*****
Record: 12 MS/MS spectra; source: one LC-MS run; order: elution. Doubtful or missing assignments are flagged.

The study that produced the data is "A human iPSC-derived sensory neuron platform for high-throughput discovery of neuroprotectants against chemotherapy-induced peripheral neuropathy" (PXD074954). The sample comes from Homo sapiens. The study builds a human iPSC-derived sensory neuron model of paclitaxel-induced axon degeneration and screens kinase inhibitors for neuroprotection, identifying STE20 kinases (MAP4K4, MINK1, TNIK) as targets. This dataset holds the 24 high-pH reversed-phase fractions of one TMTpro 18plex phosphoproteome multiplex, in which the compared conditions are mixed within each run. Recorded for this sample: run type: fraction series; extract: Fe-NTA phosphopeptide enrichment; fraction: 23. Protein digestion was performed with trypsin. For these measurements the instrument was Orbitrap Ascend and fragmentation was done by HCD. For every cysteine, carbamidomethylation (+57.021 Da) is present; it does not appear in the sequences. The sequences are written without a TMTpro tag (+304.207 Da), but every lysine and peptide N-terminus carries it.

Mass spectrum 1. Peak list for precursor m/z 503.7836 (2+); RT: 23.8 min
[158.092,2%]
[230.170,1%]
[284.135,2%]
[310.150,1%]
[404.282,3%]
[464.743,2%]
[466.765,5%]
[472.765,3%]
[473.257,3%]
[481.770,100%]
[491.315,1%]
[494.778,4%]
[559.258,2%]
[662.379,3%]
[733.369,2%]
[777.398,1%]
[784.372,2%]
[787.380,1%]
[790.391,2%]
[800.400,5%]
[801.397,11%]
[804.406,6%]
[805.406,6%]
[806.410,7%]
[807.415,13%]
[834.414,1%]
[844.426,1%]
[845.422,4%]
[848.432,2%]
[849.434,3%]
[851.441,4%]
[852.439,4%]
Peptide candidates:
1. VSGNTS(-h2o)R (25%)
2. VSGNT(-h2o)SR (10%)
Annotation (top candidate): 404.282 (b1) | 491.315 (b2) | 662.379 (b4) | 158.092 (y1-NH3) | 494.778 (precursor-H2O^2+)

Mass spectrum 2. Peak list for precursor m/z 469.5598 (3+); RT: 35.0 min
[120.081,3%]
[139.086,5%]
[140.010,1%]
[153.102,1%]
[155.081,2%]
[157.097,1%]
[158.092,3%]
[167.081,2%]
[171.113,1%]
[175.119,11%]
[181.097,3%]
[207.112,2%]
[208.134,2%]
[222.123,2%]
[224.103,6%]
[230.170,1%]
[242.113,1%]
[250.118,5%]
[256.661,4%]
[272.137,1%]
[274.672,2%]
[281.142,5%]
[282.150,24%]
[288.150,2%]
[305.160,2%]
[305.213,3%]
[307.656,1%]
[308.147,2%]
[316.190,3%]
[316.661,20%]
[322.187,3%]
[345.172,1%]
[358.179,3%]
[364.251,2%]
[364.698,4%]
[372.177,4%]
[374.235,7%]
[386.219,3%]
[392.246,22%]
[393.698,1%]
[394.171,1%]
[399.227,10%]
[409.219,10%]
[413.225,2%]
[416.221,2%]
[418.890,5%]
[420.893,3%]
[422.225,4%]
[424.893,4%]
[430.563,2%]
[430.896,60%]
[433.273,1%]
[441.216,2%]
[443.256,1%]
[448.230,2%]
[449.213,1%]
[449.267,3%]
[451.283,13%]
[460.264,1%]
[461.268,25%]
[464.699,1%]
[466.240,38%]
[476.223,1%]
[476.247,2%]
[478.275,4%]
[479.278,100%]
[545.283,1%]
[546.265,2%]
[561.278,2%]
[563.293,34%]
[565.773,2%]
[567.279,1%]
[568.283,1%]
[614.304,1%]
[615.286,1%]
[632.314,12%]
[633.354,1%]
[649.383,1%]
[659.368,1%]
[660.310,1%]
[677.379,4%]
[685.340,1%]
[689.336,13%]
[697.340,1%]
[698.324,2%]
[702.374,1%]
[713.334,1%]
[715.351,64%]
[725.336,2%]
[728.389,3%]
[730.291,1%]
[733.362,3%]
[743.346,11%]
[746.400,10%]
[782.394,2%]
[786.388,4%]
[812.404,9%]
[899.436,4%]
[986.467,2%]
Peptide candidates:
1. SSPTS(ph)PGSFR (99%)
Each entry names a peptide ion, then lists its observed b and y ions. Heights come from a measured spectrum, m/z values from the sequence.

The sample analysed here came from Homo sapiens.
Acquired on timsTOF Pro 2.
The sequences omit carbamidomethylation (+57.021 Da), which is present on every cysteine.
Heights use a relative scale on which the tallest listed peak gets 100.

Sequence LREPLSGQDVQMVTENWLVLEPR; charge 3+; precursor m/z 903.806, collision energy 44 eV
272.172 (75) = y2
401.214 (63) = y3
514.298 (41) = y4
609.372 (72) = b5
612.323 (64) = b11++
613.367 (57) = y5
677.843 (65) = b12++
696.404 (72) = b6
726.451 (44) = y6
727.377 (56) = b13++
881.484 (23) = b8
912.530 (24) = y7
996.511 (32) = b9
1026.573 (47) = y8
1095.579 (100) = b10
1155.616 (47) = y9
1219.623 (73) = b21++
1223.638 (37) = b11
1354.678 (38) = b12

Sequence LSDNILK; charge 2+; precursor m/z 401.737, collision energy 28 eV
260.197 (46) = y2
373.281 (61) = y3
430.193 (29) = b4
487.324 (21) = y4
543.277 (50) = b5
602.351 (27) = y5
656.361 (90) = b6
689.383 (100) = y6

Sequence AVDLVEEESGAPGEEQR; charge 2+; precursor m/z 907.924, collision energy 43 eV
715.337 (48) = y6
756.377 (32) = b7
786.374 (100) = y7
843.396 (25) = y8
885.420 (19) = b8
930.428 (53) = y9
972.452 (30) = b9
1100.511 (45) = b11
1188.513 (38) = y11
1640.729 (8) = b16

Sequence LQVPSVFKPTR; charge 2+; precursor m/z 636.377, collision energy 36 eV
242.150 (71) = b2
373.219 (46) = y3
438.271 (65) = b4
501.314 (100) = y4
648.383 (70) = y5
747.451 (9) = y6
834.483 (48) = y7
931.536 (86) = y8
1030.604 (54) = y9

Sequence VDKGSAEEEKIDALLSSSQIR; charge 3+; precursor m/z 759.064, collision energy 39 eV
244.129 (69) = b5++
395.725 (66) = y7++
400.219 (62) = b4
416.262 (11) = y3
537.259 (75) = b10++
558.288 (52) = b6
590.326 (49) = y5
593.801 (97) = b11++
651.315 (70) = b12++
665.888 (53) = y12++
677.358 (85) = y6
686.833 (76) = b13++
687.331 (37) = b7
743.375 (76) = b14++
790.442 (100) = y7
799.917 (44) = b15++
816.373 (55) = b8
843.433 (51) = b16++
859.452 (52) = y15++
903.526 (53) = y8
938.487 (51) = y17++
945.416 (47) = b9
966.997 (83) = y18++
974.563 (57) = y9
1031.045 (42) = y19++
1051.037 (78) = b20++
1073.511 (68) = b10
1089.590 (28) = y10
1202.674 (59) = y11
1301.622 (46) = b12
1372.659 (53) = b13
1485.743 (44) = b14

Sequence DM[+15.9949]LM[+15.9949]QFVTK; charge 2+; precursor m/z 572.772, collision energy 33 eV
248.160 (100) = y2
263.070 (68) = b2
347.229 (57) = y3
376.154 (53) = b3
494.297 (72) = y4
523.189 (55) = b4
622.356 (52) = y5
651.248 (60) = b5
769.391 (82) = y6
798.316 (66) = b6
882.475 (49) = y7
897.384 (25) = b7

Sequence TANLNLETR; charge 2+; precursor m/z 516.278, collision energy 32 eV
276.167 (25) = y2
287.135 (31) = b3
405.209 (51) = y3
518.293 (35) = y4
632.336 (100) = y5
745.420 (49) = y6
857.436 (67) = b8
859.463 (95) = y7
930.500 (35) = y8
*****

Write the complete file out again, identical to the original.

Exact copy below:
Record: 12 MS/MS spectra; source: one LC-MS run; order: elution. Doubtful or missing assignments are flagged.

The study that produced the data is "A human iPSC-derived sensory neuron platform for high-throughput discovery of neuroprotectants against chemotherapy-induced peripheral neuropathy" (PXD074954). The sample comes from Homo sapiens. The study builds a human iPSC-derived sensory neuron model of paclitaxel-induced axon degeneration and screens kinase inhibitors for neuroprotection, identifying STE20 kinases (MAP4K4, MINK1, TNIK) as targets. This dataset holds the 24 high-pH reversed-phase fractions of one TMTpro 18plex phosphoproteome multiplex, in which the compared conditions are mixed within each run. Recorded for this sample: run type: fraction series; extract: Fe-NTA phosphopeptide enrichment; fraction: 23. Protein digestion was performed with trypsin. For these measurements the instrument was Orbitrap Ascend and fragmentation was done by HCD. For every cysteine, carbamidomethylation (+57.021 Da) is present; it does not appear in the sequences. The sequences are written without a TMTpro tag (+304.207 Da), but every lysine and peptide N-terminus carries it.

Mass spectrum 1. Peak list for precursor m/z 503.7836 (2+); RT: 23.8 min
[158.092,2%]
[230.170,1%]
[284.135,2%]
[310.150,1%]
[404.282,3%]
[464.743,2%]
[466.765,5%]
[472.765,3%]
[473.257,3%]
[481.770,100%]
[491.315,1%]
[494.778,4%]
[559.258,2%]
[662.379,3%]
[733.369,2%]
[777.398,1%]
[784.372,2%]
[787.380,1%]
[790.391,2%]
[800.400,5%]
[801.397,11%]
[804.406,6%]
[805.406,6%]
[806.410,7%]
[807.415,13%]
[834.414,1%]
[844.426,1%]
[845.422,4%]
[848.432,2%]
[849.434,3%]
[851.441,4%]
[852.439,4%]
Peptide candidates:
1. VSGNTS(-h2o)R (25%)
2. VSGNT(-h2o)SR (10%)
Annotation (top candidate): 404.282 (b1) | 491.315 (b2) | 662.379 (b4) | 158.092 (y1-NH3) | 494.778 (precursor-H2O^2+)

Mass spectrum 2. Peak list for precursor m/z 469.5598 (3+); RT: 35.0 min
[120.081,3%]
[139.086,5%]
[140.010,1%]
[153.102,1%]
[155.081,2%]
[157.097,1%]
[158.092,3%]
[167.081,2%]
[171.113,1%]
[175.119,11%]
[181.097,3%]
[207.112,2%]
[208.134,2%]
[222.123,2%]
[224.103,6%]
[230.170,1%]
[242.113,1%]
[250.118,5%]
[256.661,4%]
[272.137,1%]
[274.672,2%]
[281.142,5%]
[282.150,24%]
[288.150,2%]
[305.160,2%]
[305.213,3%]
[307.656,1%]
[308.147,2%]
[316.190,3%]
[316.661,20%]
[322.187,3%]
[345.172,1%]
[358.179,3%]
[364.251,2%]
[364.698,4%]
[372.177,4%]
[374.235,7%]
[386.219,3%]
[392.246,22%]
[393.698,1%]
[394.171,1%]
[399.227,10%]
[409.219,10%]
[413.225,2%]
[416.221,2%]
[418.890,5%]
[420.893,3%]
[422.225,4%]
[424.893,4%]
[430.563,2%]
[430.896,60%]
[433.273,1%]
[441.216,2%]
[443.256,1%]
[448.230,2%]
[449.213,1%]
[449.267,3%]
[451.283,13%]
[460.264,1%]
[461.268,25%]
[464.699,1%]
[466.240,38%]
[476.223,1%]
[476.247,2%]
[478.275,4%]
[479.278,100%]
[545.283,1%]
[546.265,2%]
[561.278,2%]
[563.293,34%]
[565.773,2%]
[567.279,1%]
[568.283,1%]
[614.304,1%]
[615.286,1%]
[632.314,12%]
[633.354,1%]
[649.383,1%]
[659.368,1%]
[660.310,1%]
[677.379,4%]
[685.340,1%]
[689.336,13%]
[697.340,1%]
[698.324,2%]
[702.374,1%]
[713.334,1%]
[715.351,64%]
[725.336,2%]
[728.389,3%]
[730.291,1%]
[733.362,3%]
[743.346,11%]
[746.400,10%]
[782.394,2%]
[786.388,4%]
[812.404,9%]
[899.436,4%]
[986.467,2%]
Peptide candidates:
1. SSPTS(ph)PGSFR (99%)
Each entry names a peptide ion, then lists its observed b and y ions. Heights come from a measured spectrum, m/z values from the sequence.

The sample analysed here came from Homo sapiens.
Acquired on timsTOF Pro 2.
The sequences omit carbamidomethylation (+57.021 Da), which is present on every cysteine.
Heights use a relative scale on which the tallest listed peak gets 100.

Sequence LREPLSGQDVQMVTENWLVLEPR; charge 3+; precursor m/z 903.806, collision energy 44 eV
272.172 (75) = y2
401.214 (63) = y3
514.298 (41) = y4
609.372 (72) = b5
612.323 (64) = b11++
613.367 (57) = y5
677.843 (65) = b12++
696.404 (72) = b6
726.451 (44) = y6
727.377 (56) = b13++
881.484 (23) = b8
912.530 (24) = y7
996.511 (32) = b9
1026.573 (47) = y8
1095.579 (100) = b10
1155.616 (47) = y9
1219.623 (73) = b21++
1223.638 (37) = b11
1354.678 (38) = b12

Sequence LSDNILK; charge 2+; precursor m/z 401.737, collision energy 28 eV
260.197 (46) = y2
373.281 (61) = y3
430.193 (29) = b4
487.324 (21) = y4
543.277 (50) = b5
602.351 (27) = y5
656.361 (90) = b6
689.383 (100) = y6

Sequence AVDLVEEESGAPGEEQR; charge 2+; precursor m/z 907.924, collision energy 43 eV
715.337 (48) = y6
756.377 (32) = b7
786.374 (100) = y7
843.396 (25) = y8
885.420 (19) = b8
930.428 (53) = y9
972.452 (30) = b9
1100.511 (45) = b11
1188.513 (38) = y11
1640.729 (8) = b16

Sequence LQVPSVFKPTR; charge 2+; precursor m/z 636.377, collision energy 36 eV
242.150 (71) = b2
373.219 (46) = y3
438.271 (65) = b4
501.314 (100) = y4
648.383 (70) = y5
747.451 (9) = y6
834.483 (48) = y7
931.536 (86) = y8
1030.604 (54) = y9

Sequence VDKGSAEEEKIDALLSSSQIR; charge 3+; precursor m/z 759.064, collision energy 39 eV
244.129 (69) = b5++
395.725 (66) = y7++
400.219 (62) = b4
416.262 (11) = y3
537.259 (75) = b10++
558.288 (52) = b6
590.326 (49) = y5
593.801 (97) = b11++
651.315 (70) = b12++
665.888 (53) = y12++
677.358 (85) = y6
686.833 (76) = b13++
687.331 (37) = b7
743.375 (76) = b14++
790.442 (100) = y7
799.917 (44) = b15++
816.373 (55) = b8
843.433 (51) = b16++
859.452 (52) = y15++
903.526 (53) = y8
938.487 (51) = y17++
945.416 (47) = b9
966.997 (83) = y18++
974.563 (57) = y9
1031.045 (42) = y19++
1051.037 (78) = b20++
1073.511 (68) = b10
1089.590 (28) = y10
1202.674 (59) = y11
1301.622 (46) = b12
1372.659 (53) = b13
1485.743 (44) = b14

Sequence DM[+15.9949]LM[+15.9949]QFVTK; charge 2+; precursor m/z 572.772, collision energy 33 eV
248.160 (100) = y2
263.070 (68) = b2
347.229 (57) = y3
376.154 (53) = b3
494.297 (72) = y4
523.189 (55) = b4
622.356 (52) = y5
651.248 (60) = b5
769.391 (82) = y6
798.316 (66) = b6
882.475 (49) = y7
897.384 (25) = b7

Sequence TANLNLETR; charge 2+; precursor m/z 516.278, collision energy 32 eV
276.167 (25) = y2
287.135 (31) = b3
405.209 (51) = y3
518.293 (35) = y4
632.336 (100) = y5
745.420 (49) = y6
857.436 (67) = b8
859.463 (95) = y7
930.500 (35) = y8